Toys in Birmingham
Image: Button made from Shell, Copper, Glass and Brass c. 1790-1800.
This example shows both the intricate nature of toy manufacturing and the variety of materials that would often be used to create one item. Buttons were worn by men rather than by women. They are difficult to date unless they were made from silver and therefore hallmarked.
Image from: Birmingham Museum & Art Gallery
1. Toys in Birmingham
In the 18th and 19th centuries the manufacture of “toys” was a major industry in Birmingham. But these “toys” had nothing to do with children’s games. The term “Birmingham toys” refers to a multitude of small, decorative personal accessories. Their production provided work for thousands, gained major export markets and led to the development of manufacturing techniques which could be applied in other fields. Birmingham’s first directory, Sketchley’s Directory of 1767, lists 100 firms in the “toy” and related trades and describes the industry as follows:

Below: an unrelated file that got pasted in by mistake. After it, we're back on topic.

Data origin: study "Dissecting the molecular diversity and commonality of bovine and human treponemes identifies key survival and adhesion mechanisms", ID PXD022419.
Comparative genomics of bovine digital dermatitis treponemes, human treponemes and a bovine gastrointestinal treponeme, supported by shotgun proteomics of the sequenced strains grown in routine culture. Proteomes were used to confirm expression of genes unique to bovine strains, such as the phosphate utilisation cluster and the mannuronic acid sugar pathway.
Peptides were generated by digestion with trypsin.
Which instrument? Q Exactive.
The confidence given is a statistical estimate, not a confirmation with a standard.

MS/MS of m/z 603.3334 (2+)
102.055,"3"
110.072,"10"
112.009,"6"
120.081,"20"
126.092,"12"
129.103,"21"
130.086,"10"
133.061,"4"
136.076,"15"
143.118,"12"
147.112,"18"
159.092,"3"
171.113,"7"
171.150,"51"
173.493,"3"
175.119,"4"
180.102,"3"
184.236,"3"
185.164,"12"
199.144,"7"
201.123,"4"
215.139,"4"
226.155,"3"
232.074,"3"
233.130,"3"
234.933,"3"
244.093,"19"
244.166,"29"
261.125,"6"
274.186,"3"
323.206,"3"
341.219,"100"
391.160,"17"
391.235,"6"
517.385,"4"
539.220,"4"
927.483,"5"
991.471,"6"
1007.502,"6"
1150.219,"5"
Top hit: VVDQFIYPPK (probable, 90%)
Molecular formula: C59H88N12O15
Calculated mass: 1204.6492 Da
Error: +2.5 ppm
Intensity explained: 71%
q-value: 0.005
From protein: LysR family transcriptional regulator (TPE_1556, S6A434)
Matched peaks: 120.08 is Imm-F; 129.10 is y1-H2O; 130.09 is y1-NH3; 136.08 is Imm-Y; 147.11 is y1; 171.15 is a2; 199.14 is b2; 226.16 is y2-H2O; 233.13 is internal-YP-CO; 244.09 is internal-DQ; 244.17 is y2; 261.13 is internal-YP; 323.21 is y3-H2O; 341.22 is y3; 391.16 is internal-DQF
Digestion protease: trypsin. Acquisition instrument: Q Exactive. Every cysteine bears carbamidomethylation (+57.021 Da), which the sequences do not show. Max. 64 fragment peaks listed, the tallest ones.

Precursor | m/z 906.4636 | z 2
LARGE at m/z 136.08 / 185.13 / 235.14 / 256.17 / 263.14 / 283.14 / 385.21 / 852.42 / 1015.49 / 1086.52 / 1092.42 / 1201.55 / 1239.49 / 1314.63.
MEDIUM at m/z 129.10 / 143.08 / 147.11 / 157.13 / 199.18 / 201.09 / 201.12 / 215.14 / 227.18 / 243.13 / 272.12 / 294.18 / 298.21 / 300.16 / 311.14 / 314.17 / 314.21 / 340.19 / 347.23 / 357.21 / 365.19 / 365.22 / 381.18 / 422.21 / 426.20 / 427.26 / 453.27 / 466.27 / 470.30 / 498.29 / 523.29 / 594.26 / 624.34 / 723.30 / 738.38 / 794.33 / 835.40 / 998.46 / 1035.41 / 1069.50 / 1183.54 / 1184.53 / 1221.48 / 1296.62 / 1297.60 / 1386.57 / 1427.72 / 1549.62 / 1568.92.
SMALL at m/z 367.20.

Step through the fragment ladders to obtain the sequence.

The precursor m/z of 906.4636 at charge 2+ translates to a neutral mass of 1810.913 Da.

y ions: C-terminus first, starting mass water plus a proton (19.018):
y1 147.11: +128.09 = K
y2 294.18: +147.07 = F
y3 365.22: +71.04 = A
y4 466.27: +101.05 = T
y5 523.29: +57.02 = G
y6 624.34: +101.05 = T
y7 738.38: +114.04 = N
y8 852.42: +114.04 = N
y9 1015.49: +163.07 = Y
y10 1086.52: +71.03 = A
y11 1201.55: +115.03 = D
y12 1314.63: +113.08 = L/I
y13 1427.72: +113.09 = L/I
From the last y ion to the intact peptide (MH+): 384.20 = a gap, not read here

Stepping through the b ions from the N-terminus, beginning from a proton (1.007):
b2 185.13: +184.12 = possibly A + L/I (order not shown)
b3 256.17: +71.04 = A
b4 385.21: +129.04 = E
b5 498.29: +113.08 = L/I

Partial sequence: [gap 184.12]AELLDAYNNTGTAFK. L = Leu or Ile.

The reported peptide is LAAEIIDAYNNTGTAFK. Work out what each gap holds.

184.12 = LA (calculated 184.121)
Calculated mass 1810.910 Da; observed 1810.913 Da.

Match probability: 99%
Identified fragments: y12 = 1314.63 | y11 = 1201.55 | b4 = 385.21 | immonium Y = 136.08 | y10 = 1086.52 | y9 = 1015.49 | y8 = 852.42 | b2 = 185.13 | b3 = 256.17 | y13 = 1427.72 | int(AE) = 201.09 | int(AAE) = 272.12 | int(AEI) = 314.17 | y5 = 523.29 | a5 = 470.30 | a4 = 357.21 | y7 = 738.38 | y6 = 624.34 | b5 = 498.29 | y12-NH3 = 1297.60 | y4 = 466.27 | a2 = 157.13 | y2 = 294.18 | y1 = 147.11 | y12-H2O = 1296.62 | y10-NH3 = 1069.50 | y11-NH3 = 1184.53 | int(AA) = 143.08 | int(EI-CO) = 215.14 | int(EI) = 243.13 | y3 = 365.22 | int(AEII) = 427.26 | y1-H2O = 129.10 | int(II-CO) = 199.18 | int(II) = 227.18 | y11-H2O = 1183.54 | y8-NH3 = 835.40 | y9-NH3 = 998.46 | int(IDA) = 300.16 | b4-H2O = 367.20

….for the information of Strangers we shall here observe, that these Articles are divided into several Branches, as the Gold and Silver Toy Makers, who make Trinkets, Seals, Tweezer and Tooth Pick cases, Smelling Bottles, Snuff Boxes, and Filigree Work, such as Toilets, Tea Chests, Inkstands, etc. etc. The Tortoise Toy maker, makes a beautiful variety of the above and other Articles; as does also the Steel, who makes Cork Screws, Buckles, Draw and other Boxes, Snuffers, Watch Chains, Stay Hooks, Sugar Knippers, etc., and almost all these are likewise made in various Metals, and for Cheapness, Beauty and Elegance no Place in the world can vie with them.1
1Sketchleys Birmingham Directory, 1767« Previous in this sectionNext in this section »